“Somewhere between the sand and having to put asphalt in every pen, there’s got to be some indication of what those soils are,” Fonstad explains, giving the example of potential geosynthetic materials that would be like “carpets” put under pens.
“There are things we’ll be able to develop over time and then we can hand that to the industry and say ‘Look, there’s a cost to this, but you’re going to save money over time by not having to haul dirt in and not having cattle up to their belly in muck,’” says Fonstad.
Additionally, there are opportunities to work with machinery manufacturers to develop controls and guidance systems that are specific to the feedlot industry and can help to limit the damage to pen floors during cleaning.
Environmental engineer Crystal Rinas was recently hired to oversee the environmental monitoring project.
“I’m excited. It’s interesting. You don’t get to work on sites like this from green field up until when they’re built,” she says, noting she’s enthusiastic about the opportunity “to work on a project where you can really look at all the factors that go into planning for a site.”
Rinas, a U of S graduate who has master’s and doctorate degrees in engineering, will assist in keeping track of the broad team of researchers who will examine key issues facing the livestock industry.
Fonstad is excited about the research options that the LFCE opens up for the university as well as the potential improvements for the industry.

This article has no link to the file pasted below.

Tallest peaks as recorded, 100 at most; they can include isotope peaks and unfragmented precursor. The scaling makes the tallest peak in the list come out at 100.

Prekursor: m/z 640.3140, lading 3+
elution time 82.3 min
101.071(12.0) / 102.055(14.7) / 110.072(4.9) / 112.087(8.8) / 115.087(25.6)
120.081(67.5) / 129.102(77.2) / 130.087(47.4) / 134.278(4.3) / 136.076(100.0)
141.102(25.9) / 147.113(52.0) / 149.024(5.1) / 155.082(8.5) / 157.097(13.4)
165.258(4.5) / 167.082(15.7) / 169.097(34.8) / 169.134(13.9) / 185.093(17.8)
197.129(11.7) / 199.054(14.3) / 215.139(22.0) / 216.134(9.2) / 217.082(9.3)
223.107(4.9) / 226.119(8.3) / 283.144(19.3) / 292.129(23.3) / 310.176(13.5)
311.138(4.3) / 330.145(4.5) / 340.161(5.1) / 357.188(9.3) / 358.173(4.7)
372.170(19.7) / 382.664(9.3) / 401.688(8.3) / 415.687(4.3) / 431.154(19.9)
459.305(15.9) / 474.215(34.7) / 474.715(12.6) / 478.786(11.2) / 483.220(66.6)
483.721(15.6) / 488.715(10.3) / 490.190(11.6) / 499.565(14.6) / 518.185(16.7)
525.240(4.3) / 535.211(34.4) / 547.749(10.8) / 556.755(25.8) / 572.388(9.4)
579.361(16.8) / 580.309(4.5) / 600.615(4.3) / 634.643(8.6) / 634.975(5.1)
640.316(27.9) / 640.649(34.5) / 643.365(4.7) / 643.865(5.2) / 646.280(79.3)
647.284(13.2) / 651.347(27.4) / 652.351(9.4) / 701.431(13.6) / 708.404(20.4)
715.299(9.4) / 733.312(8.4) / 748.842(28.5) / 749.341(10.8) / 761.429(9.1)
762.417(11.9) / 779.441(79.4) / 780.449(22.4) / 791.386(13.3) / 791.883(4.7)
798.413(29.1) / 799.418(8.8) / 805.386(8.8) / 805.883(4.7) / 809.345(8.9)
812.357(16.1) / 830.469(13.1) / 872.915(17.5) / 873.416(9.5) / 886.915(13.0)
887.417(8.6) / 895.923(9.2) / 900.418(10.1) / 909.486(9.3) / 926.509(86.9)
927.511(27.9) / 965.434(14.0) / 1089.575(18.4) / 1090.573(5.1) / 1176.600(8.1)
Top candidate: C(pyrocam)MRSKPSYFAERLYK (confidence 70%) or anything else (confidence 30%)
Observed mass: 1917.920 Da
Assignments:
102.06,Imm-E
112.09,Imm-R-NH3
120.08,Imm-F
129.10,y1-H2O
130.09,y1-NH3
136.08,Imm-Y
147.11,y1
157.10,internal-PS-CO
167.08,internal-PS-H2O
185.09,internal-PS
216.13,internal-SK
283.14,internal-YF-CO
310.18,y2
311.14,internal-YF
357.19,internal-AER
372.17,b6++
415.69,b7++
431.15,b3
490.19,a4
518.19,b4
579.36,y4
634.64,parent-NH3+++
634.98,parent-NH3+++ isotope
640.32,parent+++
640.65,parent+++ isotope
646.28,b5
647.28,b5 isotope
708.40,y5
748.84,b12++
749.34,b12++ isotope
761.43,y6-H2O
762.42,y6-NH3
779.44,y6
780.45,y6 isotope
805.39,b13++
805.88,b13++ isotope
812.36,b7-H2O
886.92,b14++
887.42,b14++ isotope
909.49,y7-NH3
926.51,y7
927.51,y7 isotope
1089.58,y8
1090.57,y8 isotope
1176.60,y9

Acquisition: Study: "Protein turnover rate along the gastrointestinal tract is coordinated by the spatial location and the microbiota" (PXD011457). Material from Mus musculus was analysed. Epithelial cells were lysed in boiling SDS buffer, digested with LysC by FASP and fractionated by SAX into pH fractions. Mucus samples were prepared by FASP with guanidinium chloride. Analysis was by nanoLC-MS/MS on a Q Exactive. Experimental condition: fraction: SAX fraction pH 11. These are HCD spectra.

“I think it’s a huge opportunity because we’re sitting in the middle of 82 per cent of Canada’s ag land,” he says. “I think it’s a huge opportunity for the province and for this university.”
Fonstad adds that because U of S scientists from different disciplines are located together on campus, collaboration is already possible. Creating a centre for different disciplines to work together on research will further strengthen those opportunities.
“You might have a handful of universities in North America that have all the people you need in one spot, and here, it’s even more unique in the fact that I can walk and within 100 yards talk to all those people. When it comes to collaborating on these research projects the opportunity is huge for us,” says Fonstad.
Sub-head: One size doesn’t fit all
In the late 1990s, U of S engineer Terry Fonstad was part of a project that worked to find best practices for swine producers building new barns.
Researchers investigated existing lagoons used to store pigs’ manure and then installed instruments in three new lagoons with support from the swine industry and the provincial government.
The team installed piezometers and measuring devices suitable for manure stored in earthen basins, and then monitored the manure lagoons over a 10-year period.
Results from this industry-supported project helped researchers develop a document that outlines the minimum requirements necessary for environmental protection. Since then, the industry has adopted some of these requirements for facility development — a framework that was lacking in the swine industry.
However, the hog industry’s requirements for managing manure are much different than those of the cattle industry. Most hog barns have a sewer system that transfers the swine manure directly into a lagoon. Producers then pump out the liquid manure and inject it into cropland as a source of fertilizer.
In contrast, cattle feedlots are more complex systems with groundwater and soil concerns. Environmental research that U of S scientists will conduct as part of the LFCE project will produce cattle-specific information about best practices for manure management – ideally helping cattle producers save money and enhance their environmental stewardship.